Don’t miss Thomas Lecaque’s account of the folks who thought a resurrected JFK and JFK Jr. would show up to make Trump president. And no, you can’t make this stuff up.

Stop me if you’ve heard this one. A dead man walks into Dealey Plaza. His father, a dead president, also reappears in the world for a week, alongside his dead wife, to anoint Donald Trump as either the king of kings—the Messiah, Christ himself—or one of seven kings mentioned in the Book of Revelation. The dead president then departs this terrestrial plane, leaving behind his dead son to serve as vice president to King Trump, or Trump the Christ. The dead president and his dead son were both Democrats, but apparently they returned from the grave so they could support the Republican leader.

This week, hundreds of QAnon supporters gathered in Dallas in anticipation of just that scenario. They reportedly expected President John Fitzgerald Kennedy to appear on Tuesday at the site of his 1963 assassination to ordain Donald Trump the king of kings. They believe that John F. Kennedy Jr. did not die in 1999 but has been in hiding in order to fight the deep state. Moreover, some of them believe that JFK Jr. may be “Q”—or may be one of the two potential QAnon influencers touted as being him—and that he will emerge (if he hasn’t already) to run as Trump’s vice presidential candidate in 2024.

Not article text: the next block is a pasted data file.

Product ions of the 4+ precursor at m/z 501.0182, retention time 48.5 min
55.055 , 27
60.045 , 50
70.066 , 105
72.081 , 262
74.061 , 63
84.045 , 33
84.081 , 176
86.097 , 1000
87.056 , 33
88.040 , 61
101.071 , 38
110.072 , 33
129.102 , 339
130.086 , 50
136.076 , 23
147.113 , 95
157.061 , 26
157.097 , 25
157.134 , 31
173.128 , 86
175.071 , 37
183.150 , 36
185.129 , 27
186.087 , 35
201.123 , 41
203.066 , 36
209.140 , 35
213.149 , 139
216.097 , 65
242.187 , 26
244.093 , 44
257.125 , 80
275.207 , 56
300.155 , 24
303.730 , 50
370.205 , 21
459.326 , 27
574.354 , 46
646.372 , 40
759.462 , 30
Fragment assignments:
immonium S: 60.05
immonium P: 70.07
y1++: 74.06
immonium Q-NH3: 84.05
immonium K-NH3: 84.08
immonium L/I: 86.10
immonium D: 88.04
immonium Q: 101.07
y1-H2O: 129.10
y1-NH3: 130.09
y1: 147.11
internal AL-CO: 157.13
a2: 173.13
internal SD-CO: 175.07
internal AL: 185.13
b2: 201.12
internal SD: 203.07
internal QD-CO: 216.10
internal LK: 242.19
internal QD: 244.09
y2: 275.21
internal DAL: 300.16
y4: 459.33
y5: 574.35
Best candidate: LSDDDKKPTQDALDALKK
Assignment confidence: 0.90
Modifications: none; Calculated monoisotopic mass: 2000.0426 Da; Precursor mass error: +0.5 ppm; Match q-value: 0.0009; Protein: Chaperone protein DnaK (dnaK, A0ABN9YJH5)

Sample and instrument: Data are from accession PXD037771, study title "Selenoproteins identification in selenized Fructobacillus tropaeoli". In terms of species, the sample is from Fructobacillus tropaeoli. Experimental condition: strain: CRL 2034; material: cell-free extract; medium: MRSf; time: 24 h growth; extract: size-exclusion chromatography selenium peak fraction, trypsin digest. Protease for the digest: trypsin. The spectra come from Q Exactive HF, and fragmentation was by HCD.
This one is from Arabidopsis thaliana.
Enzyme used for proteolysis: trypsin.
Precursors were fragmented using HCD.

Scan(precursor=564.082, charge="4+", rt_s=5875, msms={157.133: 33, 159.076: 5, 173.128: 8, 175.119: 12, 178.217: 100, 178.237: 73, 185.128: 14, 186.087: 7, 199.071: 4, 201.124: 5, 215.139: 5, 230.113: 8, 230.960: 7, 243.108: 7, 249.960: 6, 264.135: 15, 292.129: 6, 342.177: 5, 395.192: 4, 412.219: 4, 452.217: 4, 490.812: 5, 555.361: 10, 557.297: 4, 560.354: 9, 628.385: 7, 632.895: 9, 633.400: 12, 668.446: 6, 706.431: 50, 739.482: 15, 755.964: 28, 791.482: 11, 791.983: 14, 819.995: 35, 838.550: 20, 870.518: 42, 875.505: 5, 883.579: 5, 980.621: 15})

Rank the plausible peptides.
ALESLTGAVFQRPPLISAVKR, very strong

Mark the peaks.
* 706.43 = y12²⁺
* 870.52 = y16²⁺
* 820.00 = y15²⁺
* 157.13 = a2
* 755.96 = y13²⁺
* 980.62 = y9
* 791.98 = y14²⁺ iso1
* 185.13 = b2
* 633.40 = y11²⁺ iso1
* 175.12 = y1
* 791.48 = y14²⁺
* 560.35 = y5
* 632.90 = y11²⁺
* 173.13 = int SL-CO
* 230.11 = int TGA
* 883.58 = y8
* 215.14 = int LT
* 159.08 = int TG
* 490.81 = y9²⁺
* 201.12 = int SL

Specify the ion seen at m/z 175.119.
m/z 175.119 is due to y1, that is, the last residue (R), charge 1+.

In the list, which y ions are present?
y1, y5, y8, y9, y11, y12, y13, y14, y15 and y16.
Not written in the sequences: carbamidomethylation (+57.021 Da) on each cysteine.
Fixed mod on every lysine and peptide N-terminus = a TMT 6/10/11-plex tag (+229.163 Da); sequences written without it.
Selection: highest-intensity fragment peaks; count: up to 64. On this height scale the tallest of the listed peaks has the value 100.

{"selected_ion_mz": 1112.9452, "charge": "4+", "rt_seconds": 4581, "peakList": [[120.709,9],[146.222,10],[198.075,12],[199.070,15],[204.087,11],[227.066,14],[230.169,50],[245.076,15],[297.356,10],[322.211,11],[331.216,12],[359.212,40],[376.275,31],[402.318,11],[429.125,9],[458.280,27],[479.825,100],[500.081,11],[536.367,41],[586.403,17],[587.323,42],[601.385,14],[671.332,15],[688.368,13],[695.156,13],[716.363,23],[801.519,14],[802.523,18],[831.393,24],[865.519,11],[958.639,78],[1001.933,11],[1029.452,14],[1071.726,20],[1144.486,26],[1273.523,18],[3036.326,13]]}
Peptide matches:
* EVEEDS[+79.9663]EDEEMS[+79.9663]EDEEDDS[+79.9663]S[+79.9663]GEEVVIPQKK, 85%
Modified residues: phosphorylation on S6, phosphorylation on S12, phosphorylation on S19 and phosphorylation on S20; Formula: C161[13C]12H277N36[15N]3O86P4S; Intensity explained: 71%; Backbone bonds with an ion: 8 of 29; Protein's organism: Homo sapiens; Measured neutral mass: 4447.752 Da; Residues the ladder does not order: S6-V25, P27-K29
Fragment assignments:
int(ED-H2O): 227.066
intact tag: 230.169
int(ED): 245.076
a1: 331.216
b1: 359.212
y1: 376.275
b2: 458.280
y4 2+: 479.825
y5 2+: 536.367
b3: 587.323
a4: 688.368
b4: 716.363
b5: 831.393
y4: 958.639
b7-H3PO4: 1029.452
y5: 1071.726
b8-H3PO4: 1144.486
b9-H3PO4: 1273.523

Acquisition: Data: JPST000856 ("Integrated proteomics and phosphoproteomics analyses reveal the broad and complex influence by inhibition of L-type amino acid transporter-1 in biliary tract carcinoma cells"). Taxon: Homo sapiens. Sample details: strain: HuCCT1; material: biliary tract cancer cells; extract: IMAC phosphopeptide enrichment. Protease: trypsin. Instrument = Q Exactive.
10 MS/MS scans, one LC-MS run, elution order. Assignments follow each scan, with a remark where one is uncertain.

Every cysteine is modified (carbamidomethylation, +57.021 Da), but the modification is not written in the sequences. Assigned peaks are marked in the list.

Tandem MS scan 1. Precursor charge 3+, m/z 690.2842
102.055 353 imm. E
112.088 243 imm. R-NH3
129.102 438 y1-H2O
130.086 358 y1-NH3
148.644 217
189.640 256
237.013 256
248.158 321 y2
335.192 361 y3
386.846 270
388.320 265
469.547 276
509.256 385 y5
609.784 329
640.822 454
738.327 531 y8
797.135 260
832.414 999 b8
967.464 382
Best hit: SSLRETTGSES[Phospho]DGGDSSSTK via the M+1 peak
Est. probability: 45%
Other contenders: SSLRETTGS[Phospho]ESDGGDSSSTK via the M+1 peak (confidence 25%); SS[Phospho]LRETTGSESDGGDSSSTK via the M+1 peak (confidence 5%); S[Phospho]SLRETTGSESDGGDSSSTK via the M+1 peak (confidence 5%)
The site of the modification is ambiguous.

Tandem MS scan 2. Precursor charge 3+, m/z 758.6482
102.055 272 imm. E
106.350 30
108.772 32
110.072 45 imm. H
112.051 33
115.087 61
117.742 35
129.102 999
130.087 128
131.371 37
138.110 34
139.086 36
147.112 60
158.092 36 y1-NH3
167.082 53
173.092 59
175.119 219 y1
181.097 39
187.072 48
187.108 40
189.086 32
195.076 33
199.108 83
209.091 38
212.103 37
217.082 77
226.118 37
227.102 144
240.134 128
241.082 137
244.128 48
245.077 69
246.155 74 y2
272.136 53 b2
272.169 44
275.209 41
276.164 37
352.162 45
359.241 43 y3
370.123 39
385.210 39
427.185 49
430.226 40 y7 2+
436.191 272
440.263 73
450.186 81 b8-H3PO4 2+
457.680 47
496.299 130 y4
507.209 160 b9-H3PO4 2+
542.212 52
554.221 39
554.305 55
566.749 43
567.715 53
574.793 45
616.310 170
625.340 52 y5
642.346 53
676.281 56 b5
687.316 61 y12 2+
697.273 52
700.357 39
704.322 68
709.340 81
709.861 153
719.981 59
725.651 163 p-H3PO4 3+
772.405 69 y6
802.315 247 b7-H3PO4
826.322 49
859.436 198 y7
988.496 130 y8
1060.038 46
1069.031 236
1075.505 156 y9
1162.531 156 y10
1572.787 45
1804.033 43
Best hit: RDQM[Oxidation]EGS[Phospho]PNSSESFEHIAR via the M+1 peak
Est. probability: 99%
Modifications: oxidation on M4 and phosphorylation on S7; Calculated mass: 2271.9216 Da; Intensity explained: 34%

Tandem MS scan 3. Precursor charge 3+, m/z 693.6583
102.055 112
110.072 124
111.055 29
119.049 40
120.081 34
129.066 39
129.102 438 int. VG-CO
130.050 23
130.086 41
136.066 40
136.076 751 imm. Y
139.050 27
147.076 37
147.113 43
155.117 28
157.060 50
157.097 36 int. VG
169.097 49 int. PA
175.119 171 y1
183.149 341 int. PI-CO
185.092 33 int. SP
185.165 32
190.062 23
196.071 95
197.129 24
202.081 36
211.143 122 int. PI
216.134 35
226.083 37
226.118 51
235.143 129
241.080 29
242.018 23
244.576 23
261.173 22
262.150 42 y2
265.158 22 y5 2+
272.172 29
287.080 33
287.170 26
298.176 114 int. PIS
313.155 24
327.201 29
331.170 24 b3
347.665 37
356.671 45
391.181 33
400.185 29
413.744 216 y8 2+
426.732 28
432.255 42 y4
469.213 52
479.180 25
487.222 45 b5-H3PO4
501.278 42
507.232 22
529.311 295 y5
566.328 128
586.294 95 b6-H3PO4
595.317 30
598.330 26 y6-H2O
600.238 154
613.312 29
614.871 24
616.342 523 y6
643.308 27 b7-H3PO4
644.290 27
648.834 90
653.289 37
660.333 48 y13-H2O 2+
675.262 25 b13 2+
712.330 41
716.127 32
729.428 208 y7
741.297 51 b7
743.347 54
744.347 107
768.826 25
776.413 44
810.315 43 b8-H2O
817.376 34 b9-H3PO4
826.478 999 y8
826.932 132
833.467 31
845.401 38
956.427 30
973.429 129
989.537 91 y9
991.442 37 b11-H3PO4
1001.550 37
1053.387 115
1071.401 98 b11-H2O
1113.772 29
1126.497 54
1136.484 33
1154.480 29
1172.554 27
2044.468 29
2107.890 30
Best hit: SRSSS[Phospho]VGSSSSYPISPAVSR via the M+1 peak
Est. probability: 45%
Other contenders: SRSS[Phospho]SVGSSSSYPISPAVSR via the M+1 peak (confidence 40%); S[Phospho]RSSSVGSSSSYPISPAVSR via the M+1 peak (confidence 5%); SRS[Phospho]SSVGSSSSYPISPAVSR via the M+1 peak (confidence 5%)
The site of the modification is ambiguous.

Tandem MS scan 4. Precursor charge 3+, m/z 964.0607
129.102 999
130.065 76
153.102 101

2. The Limits of Liberal Science

In today’s Bulwark, Laura K. Field reviews Jonathan Rauch’s new book:

The problem with Rauch’s book arises not so much with the core of his argument—his account of modern science and its character, and of what he calls the “reality-based community” and the truth-seeking techniques it relies on—but rather with how he contends with the outer boundaries of the constitution of knowledge. Rauch is great at describing the overlapping practices and principles of those who devote themselves sincerely to truth-finding. It’s when he makes strong claims about who does and doesn’t belong in the model that things get more questionable.

Cheap Shots

I just can’t…